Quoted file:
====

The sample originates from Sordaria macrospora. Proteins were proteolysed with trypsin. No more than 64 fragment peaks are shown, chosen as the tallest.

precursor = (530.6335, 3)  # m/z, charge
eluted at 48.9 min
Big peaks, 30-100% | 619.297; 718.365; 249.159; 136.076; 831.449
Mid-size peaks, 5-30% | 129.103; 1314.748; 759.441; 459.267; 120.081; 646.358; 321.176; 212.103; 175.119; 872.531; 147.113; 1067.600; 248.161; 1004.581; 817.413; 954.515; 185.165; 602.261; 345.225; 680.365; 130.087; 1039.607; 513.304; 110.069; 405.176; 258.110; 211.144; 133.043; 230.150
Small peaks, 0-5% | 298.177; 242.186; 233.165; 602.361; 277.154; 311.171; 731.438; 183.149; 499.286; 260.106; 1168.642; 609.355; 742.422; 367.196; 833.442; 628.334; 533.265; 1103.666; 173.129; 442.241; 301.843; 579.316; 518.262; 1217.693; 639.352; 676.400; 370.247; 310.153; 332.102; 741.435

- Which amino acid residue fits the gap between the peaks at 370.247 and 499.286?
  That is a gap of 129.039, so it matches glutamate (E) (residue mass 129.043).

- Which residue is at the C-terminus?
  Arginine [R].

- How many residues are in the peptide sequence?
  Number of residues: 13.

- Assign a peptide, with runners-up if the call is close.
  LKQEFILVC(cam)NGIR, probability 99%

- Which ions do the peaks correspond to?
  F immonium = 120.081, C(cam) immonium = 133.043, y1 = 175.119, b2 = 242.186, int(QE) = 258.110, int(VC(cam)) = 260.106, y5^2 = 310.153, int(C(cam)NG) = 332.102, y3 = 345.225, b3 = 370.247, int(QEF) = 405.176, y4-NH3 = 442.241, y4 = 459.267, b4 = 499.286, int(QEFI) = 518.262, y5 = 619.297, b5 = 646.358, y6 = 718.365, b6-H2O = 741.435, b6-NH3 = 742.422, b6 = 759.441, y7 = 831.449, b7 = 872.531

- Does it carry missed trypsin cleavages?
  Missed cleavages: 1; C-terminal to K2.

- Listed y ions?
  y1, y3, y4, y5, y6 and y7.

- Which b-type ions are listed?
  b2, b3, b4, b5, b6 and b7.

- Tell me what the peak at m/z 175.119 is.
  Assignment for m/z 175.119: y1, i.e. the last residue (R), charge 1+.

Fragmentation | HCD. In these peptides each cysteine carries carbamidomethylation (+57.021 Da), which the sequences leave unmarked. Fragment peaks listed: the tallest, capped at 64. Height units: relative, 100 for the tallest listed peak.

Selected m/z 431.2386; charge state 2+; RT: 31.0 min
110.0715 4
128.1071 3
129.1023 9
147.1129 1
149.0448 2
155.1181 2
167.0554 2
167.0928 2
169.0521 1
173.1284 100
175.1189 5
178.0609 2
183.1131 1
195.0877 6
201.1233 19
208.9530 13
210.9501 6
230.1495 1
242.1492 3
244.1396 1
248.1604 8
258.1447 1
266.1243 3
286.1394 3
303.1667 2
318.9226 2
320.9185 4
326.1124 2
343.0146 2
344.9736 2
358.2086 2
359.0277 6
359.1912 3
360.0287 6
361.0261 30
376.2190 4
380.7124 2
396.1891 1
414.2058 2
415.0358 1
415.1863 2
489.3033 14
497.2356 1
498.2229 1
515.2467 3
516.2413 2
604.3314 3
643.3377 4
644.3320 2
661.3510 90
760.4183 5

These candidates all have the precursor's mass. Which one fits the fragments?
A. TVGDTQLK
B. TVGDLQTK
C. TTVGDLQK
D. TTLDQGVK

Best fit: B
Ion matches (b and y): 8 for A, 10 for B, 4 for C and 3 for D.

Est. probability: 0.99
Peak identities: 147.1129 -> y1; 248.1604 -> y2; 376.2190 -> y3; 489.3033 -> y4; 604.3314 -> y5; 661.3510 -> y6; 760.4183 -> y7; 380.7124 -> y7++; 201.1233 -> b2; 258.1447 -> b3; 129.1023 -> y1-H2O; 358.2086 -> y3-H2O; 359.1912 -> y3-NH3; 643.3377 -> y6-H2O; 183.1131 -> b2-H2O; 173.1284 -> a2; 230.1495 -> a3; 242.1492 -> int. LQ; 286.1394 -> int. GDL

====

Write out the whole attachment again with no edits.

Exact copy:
The sample originates from Sordaria macrospora. Proteins were proteolysed with trypsin. No more than 64 fragment peaks are shown, chosen as the tallest.

precursor = (530.6335, 3)  # m/z, charge
eluted at 48.9 min
Big peaks, 30-100% | 619.297; 718.365; 249.159; 136.076; 831.449
Mid-size peaks, 5-30% | 129.103; 1314.748; 759.441; 459.267; 120.081; 646.358; 321.176; 212.103; 175.119; 872.531; 147.113; 1067.600; 248.161; 1004.581; 817.413; 954.515; 185.165; 602.261; 345.225; 680.365; 130.087; 1039.607; 513.304; 110.069; 405.176; 258.110; 211.144; 133.043; 230.150
Small peaks, 0-5% | 298.177; 242.186; 233.165; 602.361; 277.154; 311.171; 731.438; 183.149; 499.286; 260.106; 1168.642; 609.355; 742.422; 367.196; 833.442; 628.334; 533.265; 1103.666; 173.129; 442.241; 301.843; 579.316; 518.262; 1217.693; 639.352; 676.400; 370.247; 310.153; 332.102; 741.435

- Which amino acid residue fits the gap between the peaks at 370.247 and 499.286?
  That is a gap of 129.039, so it matches glutamate (E) (residue mass 129.043).

- Which residue is at the C-terminus?
  Arginine [R].

- How many residues are in the peptide sequence?
  Number of residues: 13.

- Assign a peptide, with runners-up if the call is close.
  LKQEFILVC(cam)NGIR, probability 99%

- Which ions do the peaks correspond to?
  F immonium = 120.081, C(cam) immonium = 133.043, y1 = 175.119, b2 = 242.186, int(QE) = 258.110, int(VC(cam)) = 260.106, y5^2 = 310.153, int(C(cam)NG) = 332.102, y3 = 345.225, b3 = 370.247, int(QEF) = 405.176, y4-NH3 = 442.241, y4 = 459.267, b4 = 499.286, int(QEFI) = 518.262, y5 = 619.297, b5 = 646.358, y6 = 718.365, b6-H2O = 741.435, b6-NH3 = 742.422, b6 = 759.441, y7 = 831.449, b7 = 872.531

- Does it carry missed trypsin cleavages?
  Missed cleavages: 1; C-terminal to K2.

- Listed y ions?
  y1, y3, y4, y5, y6 and y7.

- Which b-type ions are listed?
  b2, b3, b4, b5, b6 and b7.

- Tell me what the peak at m/z 175.119 is.
  Assignment for m/z 175.119: y1, i.e. the last residue (R), charge 1+.

Fragmentation | HCD. In these peptides each cysteine carries carbamidomethylation (+57.021 Da), which the sequences leave unmarked. Fragment peaks listed: the tallest, capped at 64. Height units: relative, 100 for the tallest listed peak.

Selected m/z 431.2386; charge state 2+; RT: 31.0 min
110.0715 4
128.1071 3
129.1023 9
147.1129 1
149.0448 2
155.1181 2
167.0554 2
167.0928 2
169.0521 1
173.1284 100
175.1189 5
178.0609 2
183.1131 1
195.0877 6
201.1233 19
208.9530 13
210.9501 6
230.1495 1
242.1492 3
244.1396 1
248.1604 8
258.1447 1
266.1243 3
286.1394 3
303.1667 2
318.9226 2
320.9185 4
326.1124 2
343.0146 2
344.9736 2
358.2086 2
359.0277 6
359.1912 3
360.0287 6
361.0261 30
376.2190 4
380.7124 2
396.1891 1
414.2058 2
415.0358 1
415.1863 2
489.3033 14
497.2356 1
498.2229 1
515.2467 3
516.2413 2
604.3314 3
643.3377 4
644.3320 2
661.3510 90
760.4183 5

These candidates all have the precursor's mass. Which one fits the fragments?
A. TVGDTQLK
B. TVGDLQTK
C. TTVGDLQK
D. TTLDQGVK

Best fit: B
Ion matches (b and y): 8 for A, 10 for B, 4 for C and 3 for D.

Est. probability: 0.99
Peak identities: 147.1129 -> y1; 248.1604 -> y2; 376.2190 -> y3; 489.3033 -> y4; 604.3314 -> y5; 661.3510 -> y6; 760.4183 -> y7; 380.7124 -> y7++; 201.1233 -> b2; 258.1447 -> b3; 129.1023 -> y1-H2O; 358.2086 -> y3-H2O; 359.1912 -> y3-NH3; 643.3377 -> y6-H2O; 183.1131 -> b2-H2O; 173.1284 -> a2; 230.1495 -> a3; 242.1492 -> int. LQ; 286.1394 -> int. GDL